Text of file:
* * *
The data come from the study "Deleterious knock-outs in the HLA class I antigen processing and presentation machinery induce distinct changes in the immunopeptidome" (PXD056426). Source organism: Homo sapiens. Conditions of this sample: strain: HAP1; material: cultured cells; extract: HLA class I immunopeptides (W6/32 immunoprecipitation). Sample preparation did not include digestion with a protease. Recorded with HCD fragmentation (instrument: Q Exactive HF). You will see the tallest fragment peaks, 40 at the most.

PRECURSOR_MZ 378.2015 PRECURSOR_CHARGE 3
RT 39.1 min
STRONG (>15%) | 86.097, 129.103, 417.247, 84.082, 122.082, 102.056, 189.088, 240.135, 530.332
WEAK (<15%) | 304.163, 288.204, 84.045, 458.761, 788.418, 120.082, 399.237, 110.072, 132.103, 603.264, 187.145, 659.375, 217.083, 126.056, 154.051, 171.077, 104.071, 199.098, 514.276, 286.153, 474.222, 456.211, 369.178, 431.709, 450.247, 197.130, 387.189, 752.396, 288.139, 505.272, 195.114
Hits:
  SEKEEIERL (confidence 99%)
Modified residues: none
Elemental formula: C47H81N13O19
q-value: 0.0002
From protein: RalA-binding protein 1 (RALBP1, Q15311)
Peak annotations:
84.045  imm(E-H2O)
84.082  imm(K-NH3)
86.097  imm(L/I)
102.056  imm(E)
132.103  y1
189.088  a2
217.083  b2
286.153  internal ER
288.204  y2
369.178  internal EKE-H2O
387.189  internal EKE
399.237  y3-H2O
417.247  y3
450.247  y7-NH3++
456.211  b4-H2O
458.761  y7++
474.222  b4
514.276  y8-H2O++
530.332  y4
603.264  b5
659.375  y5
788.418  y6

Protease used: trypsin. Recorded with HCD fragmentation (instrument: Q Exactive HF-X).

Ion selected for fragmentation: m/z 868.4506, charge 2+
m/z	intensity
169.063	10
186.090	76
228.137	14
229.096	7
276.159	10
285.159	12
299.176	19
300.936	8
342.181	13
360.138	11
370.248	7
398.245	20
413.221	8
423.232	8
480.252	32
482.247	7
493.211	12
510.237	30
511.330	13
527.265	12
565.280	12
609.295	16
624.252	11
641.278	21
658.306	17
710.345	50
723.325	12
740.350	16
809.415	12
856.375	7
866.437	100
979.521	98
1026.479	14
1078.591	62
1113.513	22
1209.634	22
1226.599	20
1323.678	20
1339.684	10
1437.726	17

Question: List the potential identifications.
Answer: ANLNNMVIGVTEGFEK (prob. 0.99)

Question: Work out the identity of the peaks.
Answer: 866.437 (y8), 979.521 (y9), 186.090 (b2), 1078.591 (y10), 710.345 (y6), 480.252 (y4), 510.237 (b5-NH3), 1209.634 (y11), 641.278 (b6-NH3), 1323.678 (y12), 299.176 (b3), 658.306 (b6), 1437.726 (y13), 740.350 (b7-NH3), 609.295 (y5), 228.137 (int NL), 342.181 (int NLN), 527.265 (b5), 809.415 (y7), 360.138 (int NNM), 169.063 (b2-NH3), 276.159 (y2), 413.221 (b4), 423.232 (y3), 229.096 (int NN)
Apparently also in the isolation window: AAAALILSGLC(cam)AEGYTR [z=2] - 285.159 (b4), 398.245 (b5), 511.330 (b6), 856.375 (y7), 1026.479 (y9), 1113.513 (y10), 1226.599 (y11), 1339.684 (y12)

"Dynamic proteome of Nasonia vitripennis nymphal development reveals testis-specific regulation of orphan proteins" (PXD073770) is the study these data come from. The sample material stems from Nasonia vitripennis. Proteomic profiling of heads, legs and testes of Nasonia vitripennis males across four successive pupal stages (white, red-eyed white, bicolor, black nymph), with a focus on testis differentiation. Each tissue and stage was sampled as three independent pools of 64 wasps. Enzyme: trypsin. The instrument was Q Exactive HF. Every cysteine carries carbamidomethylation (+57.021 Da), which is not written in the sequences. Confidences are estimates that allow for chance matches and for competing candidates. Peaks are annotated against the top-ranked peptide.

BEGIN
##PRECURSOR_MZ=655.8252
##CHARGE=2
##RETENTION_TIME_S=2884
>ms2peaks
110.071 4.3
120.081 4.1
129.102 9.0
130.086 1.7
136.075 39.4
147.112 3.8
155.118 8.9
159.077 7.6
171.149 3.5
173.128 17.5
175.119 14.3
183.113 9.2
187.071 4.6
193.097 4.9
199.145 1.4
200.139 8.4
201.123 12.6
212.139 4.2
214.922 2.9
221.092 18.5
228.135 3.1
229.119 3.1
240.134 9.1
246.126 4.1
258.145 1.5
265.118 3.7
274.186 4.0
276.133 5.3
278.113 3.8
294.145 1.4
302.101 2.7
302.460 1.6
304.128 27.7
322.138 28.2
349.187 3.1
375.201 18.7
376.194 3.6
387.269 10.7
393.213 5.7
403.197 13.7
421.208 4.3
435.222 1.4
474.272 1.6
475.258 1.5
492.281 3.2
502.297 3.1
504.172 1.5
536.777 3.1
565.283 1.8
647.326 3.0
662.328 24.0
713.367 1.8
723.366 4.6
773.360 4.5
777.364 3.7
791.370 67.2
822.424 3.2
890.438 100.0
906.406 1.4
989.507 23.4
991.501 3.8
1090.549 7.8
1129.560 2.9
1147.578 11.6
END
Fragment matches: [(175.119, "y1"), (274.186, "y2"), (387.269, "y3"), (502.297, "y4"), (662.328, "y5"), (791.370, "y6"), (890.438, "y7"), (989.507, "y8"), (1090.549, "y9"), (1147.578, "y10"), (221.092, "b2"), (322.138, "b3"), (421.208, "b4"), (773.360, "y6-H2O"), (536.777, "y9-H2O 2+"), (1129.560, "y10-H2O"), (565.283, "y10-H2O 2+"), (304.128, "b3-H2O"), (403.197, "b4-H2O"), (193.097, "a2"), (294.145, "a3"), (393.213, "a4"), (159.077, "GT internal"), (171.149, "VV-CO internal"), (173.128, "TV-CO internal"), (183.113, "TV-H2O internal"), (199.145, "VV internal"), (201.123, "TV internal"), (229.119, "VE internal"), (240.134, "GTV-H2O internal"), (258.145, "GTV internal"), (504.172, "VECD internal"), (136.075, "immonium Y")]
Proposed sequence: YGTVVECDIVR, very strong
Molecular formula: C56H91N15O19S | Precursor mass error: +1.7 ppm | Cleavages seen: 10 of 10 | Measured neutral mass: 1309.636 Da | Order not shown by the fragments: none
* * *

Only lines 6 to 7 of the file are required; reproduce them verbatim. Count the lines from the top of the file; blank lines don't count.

Hits:
  SEKEEIERL (confidence 99%)